"Each of you is in the early stages of your own personal story, the story you will write about every day of your life," she said. "Up until now your story has been largely shaped by your parents, teachers and friends. Now you assume of the role of primary author.

"To be clear, I'm not talking about the stories that you have on Facebook, Twitter, Instagram or Snapchat, and I'm not talking about a story written in 160 characters. I'm talking about your evolving personal story, one that has rich chapters and robust directors, one that records your contributions to the world and what it will be when the last period falls on the last sentence of your life.

"Here's my simple message, make liberal use of the word 'and' in your story.

"I believe the opportunity that Old Dominion University has given you to think critically and examine ideas has also given you the ability to see the world through an 'and' lens, not an 'or' lens. I see the simple conjunction 'and' as a way of driving inclusion into your world view, where 'or' tends to drive exclusion."

Edmunds spent 32 years inside the Department of Defense executing military aspects of America's national security policy. Other key general officer assignments included commanding a theater support command in Korea, command of the 13th Corps Support Command at Fort Hood, Texas, and command of the Army War Reserve Support Command in Rock Island, Ill. After retiring, Edmunds served as senior vice president for logistics in a defense aerospace consulting firm in Alexandria, Va.

Advanced Degrees

The Advanced Degree Ceremony (for students receiving master's and doctoral degrees in all fields) followed Friday evening with ODU's Carolyn Rutledge delivering the commencement address.

Rutledge holds dual faculty positions as professor of nursing at ODU and professor of family medicine at Eastern Virginia Medical School. She has received 28 federal grants totaling over $16 million focused on creating delivery models that provide health care to rural and underserved populations.

In his introduction, Broderick noted Rutledge's contributions to both the University and community.

"One of the greatest crises facing health care today is the shortage of medical professionals for rural areas and underserved populations," Broderick said. "Carolyn Rutledge has devoted much of her life to addressing that issue."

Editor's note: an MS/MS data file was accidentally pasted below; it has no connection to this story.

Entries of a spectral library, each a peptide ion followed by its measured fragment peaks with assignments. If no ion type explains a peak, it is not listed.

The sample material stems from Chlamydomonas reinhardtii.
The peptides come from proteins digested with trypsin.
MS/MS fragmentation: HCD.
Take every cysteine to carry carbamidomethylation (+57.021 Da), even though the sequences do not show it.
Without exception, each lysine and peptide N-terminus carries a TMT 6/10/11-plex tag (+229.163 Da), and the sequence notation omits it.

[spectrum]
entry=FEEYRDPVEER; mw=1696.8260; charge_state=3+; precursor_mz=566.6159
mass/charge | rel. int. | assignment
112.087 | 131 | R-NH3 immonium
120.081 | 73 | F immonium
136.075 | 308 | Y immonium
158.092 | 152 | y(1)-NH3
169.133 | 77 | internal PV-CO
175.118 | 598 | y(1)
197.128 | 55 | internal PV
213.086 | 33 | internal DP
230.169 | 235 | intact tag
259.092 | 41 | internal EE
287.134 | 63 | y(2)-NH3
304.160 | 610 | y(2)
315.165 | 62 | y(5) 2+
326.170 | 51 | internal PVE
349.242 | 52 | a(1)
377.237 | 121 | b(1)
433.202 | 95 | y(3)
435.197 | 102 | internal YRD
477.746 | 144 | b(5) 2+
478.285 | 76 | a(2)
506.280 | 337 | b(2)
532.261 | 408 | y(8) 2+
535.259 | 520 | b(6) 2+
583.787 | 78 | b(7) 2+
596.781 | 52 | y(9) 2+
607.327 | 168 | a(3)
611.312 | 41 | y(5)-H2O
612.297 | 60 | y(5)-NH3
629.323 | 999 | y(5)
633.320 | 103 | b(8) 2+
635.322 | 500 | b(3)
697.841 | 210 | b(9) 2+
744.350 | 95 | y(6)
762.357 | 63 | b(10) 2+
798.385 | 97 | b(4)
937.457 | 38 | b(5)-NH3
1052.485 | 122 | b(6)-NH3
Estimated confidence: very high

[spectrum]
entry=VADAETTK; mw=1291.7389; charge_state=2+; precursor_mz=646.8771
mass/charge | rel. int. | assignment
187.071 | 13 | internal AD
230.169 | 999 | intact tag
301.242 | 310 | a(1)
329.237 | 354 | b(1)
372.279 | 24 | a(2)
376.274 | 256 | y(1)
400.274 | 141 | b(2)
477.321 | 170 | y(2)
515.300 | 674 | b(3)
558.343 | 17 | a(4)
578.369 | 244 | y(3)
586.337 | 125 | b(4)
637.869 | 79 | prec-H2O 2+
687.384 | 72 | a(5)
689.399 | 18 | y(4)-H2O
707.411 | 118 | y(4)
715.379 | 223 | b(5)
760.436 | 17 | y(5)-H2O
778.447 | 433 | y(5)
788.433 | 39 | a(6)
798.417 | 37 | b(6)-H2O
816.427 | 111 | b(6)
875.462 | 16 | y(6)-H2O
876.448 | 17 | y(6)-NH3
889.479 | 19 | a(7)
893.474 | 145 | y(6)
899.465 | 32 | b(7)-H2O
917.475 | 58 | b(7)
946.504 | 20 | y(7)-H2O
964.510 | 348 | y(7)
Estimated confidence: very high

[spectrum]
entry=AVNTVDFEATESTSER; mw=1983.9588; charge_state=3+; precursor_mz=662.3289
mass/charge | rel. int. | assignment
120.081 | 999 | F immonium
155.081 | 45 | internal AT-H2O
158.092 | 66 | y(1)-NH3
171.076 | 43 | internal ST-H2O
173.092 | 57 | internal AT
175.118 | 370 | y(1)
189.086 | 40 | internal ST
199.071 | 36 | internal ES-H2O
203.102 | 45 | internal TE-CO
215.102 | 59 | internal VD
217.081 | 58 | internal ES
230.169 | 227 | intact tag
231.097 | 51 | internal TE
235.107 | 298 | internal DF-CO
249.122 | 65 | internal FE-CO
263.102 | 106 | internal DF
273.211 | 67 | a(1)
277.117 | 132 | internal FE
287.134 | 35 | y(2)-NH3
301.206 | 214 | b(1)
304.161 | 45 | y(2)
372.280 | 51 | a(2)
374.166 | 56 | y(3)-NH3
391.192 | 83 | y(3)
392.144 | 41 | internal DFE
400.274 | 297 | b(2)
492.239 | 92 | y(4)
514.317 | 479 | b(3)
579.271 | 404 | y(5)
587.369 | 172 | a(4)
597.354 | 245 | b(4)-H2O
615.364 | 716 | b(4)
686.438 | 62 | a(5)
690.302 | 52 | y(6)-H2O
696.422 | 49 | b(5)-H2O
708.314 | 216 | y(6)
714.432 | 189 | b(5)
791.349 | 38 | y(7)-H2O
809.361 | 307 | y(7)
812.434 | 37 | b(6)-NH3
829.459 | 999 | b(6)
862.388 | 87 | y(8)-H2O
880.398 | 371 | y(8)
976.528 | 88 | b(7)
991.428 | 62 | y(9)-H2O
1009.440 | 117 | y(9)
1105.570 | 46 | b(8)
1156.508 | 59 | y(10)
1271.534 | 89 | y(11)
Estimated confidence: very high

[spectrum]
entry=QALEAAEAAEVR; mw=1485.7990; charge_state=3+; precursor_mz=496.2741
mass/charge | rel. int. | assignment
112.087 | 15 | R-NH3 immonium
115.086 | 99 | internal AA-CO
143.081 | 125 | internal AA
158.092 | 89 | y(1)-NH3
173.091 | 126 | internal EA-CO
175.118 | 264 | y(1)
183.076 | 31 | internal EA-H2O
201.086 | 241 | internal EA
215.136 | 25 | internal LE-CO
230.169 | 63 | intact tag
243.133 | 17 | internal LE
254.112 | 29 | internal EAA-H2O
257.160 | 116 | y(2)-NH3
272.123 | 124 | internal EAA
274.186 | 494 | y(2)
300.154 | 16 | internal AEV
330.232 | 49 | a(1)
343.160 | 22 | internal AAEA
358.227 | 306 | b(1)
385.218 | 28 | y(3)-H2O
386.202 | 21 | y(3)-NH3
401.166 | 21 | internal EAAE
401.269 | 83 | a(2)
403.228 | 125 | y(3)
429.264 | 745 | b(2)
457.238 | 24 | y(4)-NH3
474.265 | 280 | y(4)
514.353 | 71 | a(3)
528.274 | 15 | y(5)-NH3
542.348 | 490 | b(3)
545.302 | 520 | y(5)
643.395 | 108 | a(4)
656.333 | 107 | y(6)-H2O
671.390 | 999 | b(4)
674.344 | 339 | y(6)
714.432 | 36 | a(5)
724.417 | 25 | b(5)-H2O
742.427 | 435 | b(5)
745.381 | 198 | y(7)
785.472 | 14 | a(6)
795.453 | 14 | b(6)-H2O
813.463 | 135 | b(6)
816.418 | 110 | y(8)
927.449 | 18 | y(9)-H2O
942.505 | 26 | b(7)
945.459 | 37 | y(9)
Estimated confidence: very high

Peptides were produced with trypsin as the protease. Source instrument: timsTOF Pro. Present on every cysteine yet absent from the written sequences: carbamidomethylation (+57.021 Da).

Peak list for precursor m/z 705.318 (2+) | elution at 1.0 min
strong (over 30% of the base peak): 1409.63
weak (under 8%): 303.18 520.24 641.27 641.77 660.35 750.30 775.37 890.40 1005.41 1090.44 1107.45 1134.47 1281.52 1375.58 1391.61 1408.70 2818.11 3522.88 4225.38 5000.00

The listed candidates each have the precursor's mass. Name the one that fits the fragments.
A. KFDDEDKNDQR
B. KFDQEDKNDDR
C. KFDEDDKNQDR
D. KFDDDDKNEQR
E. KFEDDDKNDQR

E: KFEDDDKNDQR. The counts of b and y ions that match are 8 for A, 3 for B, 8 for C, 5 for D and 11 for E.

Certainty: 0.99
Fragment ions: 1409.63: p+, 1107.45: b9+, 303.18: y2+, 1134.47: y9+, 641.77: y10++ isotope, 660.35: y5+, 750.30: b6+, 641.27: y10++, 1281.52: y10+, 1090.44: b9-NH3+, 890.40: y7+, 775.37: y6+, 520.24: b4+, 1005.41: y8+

Rutledge said that her country upbringing directly affected her career path and approach to medicine.

"I spent much of my childhood and young adulthood a little bit embarrassed about how I sounded," she said. "But I've come to really appreciate my Southern accent. I see my accent represented in the hard work of the people that live in the country, my people. It represents my ability to appreciate people from all backgrounds."

Rutledge advised graduates to investigate and embrace their unique characteristics and reminded them to capitalize on each other's strengths through life's journeys.

"Many people have helped you on this journey to achieve the degree that you will be receiving today. Take others on the journey as you leave this program and have a noble vision worth following," she said.

Rutledge finished with a story about one of her students - one she was advised against admitting into the program.

"This student really believed in herself. Her conviction was so strong that I believed in her," Rutledge said. "Within 10 months of attending the program she had opened her nursing practice in rural southwest Virginia. Within that 10 months the practice was in the black. And she graduated on time. This lady was 78 years old."

"Each of you had to believe in yourself, or you would not be sitting here today," she said. "You believed you could, so you did."

Since 2010, Rutledge has concentrated on improving health care in remote areas using telehealth technologies. She was the lead author on the National Organization of Nurse Practitioner Faculty position paper on education in telehealth. Rutledge is spearheading development of the Telehealth Center for Education and Research at ODU and is co-chair of the University task force developing an interprofessional health care clinic in Virginia Beach.

She is the director of the online Doctor of Nursing Practice (DNP) program at ODU, which ranks 15thin the nation. In 2014, Rutledge received the State Council of Higher Education for Virginia Outstanding Faculty Award.